other night I went out to dinner with Dan, the Hollywood producer.
He thinks my life would make a TV show and he wanted to meet and
talk about it. I figured that there's so little chance of it actually
working out, why not?
Here's what will
happen. I'll invest a lot of time and energy, get my hopes up,
then after waiting six months he'll tell me it won't sell. Or
maybe it will sell, and to be patient. Then another six months
will go by. I'll feel disappointed because something I never thought
about or knew I wanted didn't work out. Nobody's interested in
my life? I'll be outraged. Then I'll remember it's just as well:
I'm barely interested in it either.
We sit down in the Japanese restaurant and
he asks about my job, but as soon as I begin talking, he's fumbling
for something in his pocket. "Are you okay?" I ask.
He nods. "Keep talking, I'm listening." Just then he
pulls out a bottle of paracetamol and pops two into his mouth.
"Don't take it personally," he says, "I have a
I didn't take it personally. Until he said
that. Then all I could do was take it personally. The instant
I begin talking, his head aches so badly that he can't wait until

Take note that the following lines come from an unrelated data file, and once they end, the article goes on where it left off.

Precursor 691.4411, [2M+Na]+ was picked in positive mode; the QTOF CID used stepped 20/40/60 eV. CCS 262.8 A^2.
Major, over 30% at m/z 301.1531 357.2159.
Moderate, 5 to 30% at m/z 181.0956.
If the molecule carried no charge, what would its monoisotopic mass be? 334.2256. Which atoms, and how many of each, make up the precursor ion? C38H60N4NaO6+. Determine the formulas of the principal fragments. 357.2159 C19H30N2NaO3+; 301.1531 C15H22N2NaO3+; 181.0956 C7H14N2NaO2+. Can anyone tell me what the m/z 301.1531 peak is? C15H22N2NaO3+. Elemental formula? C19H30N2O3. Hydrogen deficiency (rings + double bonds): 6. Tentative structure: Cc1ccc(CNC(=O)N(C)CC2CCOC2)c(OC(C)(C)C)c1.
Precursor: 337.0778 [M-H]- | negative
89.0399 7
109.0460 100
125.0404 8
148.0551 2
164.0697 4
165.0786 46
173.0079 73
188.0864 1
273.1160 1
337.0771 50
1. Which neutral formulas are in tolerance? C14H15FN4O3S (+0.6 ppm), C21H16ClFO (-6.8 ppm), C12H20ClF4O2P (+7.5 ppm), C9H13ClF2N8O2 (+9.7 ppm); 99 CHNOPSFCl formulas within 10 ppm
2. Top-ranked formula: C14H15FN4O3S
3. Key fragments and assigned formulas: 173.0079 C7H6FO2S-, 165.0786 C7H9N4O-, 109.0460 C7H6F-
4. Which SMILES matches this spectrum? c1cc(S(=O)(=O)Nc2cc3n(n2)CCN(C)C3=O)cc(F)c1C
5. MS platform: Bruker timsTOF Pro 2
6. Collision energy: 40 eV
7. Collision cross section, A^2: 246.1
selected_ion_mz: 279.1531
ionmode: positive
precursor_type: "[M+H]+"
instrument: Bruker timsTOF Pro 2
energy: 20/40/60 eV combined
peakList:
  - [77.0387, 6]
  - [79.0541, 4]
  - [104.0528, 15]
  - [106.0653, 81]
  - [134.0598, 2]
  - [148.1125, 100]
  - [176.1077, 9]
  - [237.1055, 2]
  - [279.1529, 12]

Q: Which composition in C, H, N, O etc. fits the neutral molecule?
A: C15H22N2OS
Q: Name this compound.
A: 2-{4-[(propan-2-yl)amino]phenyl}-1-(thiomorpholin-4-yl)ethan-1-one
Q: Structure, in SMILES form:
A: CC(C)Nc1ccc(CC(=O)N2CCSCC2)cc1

I finish my sentence before reaching for medication? Moreover,
if a conversation about my life induces a splitting headache,
it doesn't bode well for a television series. Mining this material
for a show could be fatal. Then again, if it has the potential
to make money, he can pay for a good doctor.
People say all the time that money doesn't
make you happy, but that doesn't bother me. I'm okay with not
being happy. And recently I've decided I'd rather be unhappy in
business class. There's more room to mope.
If I'm going to stay home watching television,
it might as well be on a flat-screen plasma in a bigger flat.
I stay in bed all the time, so it might as well be on Frette sheets.
I know money doesn't solve problems, but since I'm not solving
them anyway, why not ruminate more luxuriously?
In New York, I tend to encounter a lot of
people who are "fake poor". These are the people who,
when you ask them what they do for a living, are always "freelancing".
If you press for specifics, they smile and change the subject.
But despite working on something they're not yet getting paid
for - a book, a screenplay, putting a show together - they have
endless cash. The giveaway is if you start to talk about being
broke and how stressful it is, this blank look crosses their face.
A fake-poor person will then suggest getting together for dinner
to commiserate, and they'll choose a restaurant where a piece
of sushi requires a bank loan. It's not that they think having
money is something to be ashamed of, it's that they have the security
but don't want to acknowledge it. Having security means they don't
have to consider doing things they don't want to do, which is,
of course, what motivates people to make money.
All of which brings me back to my dinner
with Dan. He had enough enthusiasm about the project to convince
me to write a synopsis.
There are many ways to look at it. I've
chosen to embrace the positive.
When it fails, at least I can say I tried.
And maybe this time, I might even get paid for my disappointment.